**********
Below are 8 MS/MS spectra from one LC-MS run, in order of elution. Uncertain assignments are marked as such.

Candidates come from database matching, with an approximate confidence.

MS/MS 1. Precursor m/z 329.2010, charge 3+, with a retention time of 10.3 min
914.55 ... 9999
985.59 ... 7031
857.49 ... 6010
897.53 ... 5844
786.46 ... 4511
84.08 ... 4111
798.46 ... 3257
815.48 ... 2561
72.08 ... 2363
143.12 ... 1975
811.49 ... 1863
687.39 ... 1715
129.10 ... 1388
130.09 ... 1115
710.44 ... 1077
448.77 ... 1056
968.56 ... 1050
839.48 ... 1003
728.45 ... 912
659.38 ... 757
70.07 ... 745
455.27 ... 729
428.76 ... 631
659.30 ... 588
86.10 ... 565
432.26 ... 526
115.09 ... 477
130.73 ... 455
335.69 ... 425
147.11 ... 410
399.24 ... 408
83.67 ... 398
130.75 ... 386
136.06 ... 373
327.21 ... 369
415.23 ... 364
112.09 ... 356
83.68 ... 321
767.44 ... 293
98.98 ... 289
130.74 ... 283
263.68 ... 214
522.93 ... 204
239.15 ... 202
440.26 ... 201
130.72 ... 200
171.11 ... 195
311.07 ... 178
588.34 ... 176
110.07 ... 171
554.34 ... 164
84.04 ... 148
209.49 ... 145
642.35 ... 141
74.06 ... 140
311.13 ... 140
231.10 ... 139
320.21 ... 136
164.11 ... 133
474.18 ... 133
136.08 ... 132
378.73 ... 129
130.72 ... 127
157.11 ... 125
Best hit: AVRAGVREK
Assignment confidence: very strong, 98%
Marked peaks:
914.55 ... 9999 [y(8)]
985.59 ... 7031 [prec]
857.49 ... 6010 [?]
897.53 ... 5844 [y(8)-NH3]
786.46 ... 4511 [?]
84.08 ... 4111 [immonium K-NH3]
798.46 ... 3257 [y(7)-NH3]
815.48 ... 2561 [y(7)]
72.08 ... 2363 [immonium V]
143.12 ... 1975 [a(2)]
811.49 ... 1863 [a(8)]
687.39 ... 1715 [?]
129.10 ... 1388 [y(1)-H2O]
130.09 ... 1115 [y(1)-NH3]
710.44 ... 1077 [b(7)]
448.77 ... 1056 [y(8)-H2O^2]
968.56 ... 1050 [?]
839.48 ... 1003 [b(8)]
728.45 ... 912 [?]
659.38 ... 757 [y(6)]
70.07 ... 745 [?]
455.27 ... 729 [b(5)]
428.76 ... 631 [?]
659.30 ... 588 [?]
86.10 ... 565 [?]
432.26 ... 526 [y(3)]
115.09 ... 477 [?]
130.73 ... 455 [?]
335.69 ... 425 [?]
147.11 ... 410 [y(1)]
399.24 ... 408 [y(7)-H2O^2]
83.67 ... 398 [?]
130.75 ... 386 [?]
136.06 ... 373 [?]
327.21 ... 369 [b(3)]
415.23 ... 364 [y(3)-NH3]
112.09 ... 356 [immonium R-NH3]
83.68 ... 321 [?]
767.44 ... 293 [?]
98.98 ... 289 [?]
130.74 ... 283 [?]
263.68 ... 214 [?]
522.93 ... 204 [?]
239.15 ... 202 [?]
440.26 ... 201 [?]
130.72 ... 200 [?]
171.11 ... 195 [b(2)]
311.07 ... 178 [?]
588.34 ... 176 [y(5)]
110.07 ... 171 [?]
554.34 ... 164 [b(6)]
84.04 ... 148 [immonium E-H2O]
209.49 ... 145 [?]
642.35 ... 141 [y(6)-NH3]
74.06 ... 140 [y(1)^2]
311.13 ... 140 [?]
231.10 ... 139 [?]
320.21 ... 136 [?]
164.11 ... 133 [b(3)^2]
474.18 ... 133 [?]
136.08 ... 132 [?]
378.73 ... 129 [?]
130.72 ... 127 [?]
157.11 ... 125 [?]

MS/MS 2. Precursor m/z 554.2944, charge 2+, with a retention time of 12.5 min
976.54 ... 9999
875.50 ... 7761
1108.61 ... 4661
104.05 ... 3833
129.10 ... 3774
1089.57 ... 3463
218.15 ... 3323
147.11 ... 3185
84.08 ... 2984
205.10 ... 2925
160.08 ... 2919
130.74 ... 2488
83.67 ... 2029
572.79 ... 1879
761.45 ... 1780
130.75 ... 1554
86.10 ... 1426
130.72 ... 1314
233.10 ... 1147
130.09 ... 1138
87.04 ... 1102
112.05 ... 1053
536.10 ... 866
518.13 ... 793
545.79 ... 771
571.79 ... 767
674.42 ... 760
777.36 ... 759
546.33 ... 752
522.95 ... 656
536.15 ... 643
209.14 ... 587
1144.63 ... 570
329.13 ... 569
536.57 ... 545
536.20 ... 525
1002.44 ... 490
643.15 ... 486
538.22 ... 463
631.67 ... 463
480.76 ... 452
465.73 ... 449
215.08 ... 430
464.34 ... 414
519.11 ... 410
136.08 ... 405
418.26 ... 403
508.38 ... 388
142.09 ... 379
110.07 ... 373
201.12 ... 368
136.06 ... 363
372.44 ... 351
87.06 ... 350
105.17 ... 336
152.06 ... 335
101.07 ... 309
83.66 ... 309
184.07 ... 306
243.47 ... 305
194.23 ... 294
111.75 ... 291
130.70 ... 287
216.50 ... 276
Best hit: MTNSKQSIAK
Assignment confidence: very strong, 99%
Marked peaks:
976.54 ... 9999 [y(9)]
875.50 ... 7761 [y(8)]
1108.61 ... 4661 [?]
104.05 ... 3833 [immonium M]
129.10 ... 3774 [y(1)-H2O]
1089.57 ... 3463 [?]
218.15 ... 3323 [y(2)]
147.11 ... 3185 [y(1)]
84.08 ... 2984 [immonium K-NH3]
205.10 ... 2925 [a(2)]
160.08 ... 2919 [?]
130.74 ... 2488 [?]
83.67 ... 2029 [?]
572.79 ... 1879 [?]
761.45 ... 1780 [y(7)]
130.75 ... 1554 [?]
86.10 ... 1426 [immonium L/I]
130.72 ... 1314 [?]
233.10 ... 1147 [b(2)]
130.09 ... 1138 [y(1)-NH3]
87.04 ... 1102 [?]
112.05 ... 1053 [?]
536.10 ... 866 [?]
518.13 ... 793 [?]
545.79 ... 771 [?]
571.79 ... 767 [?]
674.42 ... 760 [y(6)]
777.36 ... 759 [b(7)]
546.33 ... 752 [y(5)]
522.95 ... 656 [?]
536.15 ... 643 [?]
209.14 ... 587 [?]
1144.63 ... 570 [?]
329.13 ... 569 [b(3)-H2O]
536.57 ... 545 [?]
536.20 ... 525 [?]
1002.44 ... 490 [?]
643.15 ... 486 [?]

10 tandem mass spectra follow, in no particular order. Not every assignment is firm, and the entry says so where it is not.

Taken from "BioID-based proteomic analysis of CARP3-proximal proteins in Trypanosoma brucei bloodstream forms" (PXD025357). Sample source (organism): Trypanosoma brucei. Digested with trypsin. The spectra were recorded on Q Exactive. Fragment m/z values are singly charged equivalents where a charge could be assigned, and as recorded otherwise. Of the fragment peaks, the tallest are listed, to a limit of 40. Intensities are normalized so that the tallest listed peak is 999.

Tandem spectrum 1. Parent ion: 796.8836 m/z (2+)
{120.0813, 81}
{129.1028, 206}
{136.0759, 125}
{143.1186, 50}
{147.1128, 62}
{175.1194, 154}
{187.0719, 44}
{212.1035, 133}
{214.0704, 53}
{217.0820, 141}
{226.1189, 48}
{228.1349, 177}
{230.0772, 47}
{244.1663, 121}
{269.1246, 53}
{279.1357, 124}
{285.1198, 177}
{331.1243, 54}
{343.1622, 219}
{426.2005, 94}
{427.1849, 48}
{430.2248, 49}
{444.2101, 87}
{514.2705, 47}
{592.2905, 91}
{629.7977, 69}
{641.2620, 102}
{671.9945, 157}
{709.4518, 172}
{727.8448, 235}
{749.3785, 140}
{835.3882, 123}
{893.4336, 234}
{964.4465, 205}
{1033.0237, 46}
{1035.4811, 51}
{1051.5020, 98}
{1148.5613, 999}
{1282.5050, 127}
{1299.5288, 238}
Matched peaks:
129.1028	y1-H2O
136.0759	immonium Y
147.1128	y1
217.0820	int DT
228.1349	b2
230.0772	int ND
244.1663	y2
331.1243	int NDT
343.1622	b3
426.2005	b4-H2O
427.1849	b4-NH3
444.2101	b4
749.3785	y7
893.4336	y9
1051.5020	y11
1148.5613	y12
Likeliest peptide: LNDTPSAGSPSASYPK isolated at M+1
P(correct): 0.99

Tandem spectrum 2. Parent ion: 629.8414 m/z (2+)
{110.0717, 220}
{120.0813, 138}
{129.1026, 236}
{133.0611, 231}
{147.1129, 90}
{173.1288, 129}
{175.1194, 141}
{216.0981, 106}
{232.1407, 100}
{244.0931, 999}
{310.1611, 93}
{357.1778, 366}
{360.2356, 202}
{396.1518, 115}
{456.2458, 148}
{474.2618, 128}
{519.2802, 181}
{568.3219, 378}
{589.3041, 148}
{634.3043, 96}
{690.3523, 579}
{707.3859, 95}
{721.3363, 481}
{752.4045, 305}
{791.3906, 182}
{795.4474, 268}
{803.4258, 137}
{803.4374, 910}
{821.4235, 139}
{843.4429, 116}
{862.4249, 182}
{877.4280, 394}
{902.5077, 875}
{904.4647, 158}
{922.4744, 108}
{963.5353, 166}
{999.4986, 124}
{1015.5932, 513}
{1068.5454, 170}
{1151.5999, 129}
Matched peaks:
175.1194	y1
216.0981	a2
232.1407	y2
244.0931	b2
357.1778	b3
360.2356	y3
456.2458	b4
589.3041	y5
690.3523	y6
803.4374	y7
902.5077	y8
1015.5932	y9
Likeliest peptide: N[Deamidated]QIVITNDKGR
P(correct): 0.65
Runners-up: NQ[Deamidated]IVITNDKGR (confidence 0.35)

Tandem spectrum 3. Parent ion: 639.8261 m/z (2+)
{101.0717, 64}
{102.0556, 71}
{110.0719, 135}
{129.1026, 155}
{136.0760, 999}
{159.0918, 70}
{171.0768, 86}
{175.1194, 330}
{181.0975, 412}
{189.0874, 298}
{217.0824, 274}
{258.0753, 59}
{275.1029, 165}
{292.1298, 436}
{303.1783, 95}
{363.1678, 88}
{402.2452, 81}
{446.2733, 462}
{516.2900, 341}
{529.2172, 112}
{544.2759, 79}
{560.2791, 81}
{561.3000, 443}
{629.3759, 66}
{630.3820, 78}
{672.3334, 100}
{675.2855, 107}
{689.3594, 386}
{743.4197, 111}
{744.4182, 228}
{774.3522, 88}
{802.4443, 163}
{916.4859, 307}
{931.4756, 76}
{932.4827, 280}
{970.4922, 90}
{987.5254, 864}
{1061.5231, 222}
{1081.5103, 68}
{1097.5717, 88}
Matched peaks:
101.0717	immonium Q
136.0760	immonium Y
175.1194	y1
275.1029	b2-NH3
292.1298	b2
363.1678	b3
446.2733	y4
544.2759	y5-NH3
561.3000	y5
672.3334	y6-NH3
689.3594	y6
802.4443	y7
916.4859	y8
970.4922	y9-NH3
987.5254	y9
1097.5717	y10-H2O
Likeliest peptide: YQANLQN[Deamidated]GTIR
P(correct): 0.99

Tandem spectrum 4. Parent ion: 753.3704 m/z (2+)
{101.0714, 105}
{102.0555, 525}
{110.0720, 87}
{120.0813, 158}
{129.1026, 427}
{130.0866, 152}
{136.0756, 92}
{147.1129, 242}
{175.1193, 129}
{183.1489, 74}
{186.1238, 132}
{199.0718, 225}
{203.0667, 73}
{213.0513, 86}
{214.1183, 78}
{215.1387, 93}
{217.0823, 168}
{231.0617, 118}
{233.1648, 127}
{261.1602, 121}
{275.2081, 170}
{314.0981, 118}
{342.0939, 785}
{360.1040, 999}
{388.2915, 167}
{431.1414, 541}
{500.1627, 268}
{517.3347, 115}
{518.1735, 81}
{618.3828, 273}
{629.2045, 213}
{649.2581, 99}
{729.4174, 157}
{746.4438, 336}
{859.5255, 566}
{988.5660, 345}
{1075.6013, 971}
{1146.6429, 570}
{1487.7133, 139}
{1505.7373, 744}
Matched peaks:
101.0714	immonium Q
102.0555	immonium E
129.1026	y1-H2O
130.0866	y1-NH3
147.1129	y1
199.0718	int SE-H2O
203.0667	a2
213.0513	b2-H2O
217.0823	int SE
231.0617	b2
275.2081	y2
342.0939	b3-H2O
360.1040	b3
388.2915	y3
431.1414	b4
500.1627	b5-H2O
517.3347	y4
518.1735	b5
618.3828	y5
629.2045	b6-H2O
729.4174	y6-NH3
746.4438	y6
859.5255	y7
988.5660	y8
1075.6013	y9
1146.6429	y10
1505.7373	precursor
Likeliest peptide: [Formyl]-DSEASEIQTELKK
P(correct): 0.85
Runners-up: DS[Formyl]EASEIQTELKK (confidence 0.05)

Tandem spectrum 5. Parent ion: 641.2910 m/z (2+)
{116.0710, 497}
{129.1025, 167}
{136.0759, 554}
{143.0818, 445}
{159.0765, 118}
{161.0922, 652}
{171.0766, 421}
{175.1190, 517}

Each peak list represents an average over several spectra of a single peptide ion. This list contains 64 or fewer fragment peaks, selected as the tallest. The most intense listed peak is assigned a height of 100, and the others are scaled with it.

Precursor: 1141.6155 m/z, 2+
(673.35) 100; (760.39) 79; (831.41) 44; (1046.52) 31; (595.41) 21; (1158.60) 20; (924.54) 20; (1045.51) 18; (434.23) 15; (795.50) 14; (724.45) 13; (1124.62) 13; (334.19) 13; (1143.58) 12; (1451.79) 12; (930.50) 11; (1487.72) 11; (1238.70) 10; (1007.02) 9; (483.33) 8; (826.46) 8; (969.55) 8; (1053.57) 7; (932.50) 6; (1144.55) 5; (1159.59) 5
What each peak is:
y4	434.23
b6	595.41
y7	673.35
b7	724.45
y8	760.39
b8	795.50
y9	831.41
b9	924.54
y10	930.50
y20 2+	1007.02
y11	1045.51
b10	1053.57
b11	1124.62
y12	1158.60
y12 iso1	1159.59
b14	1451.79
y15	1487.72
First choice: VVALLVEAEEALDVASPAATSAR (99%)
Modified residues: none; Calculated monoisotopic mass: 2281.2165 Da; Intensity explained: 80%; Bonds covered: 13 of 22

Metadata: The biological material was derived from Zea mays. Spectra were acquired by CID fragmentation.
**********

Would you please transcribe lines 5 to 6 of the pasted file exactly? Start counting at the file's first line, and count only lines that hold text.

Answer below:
985.59 ... 7031
857.49 ... 6010